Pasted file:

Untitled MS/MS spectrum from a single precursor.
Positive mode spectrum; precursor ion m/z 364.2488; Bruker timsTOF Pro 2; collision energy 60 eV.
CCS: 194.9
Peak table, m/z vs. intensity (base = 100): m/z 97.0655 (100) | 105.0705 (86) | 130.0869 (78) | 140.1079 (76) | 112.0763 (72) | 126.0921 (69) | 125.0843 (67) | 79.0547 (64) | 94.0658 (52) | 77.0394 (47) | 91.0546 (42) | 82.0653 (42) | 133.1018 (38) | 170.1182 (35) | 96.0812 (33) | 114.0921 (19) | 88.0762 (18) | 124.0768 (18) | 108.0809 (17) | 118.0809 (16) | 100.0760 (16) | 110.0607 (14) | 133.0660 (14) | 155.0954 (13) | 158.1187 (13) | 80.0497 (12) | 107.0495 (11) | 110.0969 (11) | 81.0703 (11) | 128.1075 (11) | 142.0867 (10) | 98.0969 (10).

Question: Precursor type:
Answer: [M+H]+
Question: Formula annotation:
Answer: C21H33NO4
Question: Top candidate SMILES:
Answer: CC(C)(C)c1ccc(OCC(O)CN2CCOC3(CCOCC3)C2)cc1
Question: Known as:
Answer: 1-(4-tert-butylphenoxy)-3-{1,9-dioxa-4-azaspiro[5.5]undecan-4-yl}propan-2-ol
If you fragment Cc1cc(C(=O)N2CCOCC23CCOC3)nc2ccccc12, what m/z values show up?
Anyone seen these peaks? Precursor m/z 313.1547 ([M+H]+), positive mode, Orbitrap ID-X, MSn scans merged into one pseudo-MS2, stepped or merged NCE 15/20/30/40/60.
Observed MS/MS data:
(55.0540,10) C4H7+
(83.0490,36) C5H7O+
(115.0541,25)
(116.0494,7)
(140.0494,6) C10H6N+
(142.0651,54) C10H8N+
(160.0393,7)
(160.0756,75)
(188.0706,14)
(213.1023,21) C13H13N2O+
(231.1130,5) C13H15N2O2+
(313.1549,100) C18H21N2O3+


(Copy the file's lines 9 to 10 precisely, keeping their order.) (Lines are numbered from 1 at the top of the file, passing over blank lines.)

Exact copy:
Question: Top candidate SMILES:
Answer: CC(C)(C)c1ccc(OCC(O)CN2CCOC3(CCOCC3)C2)cc1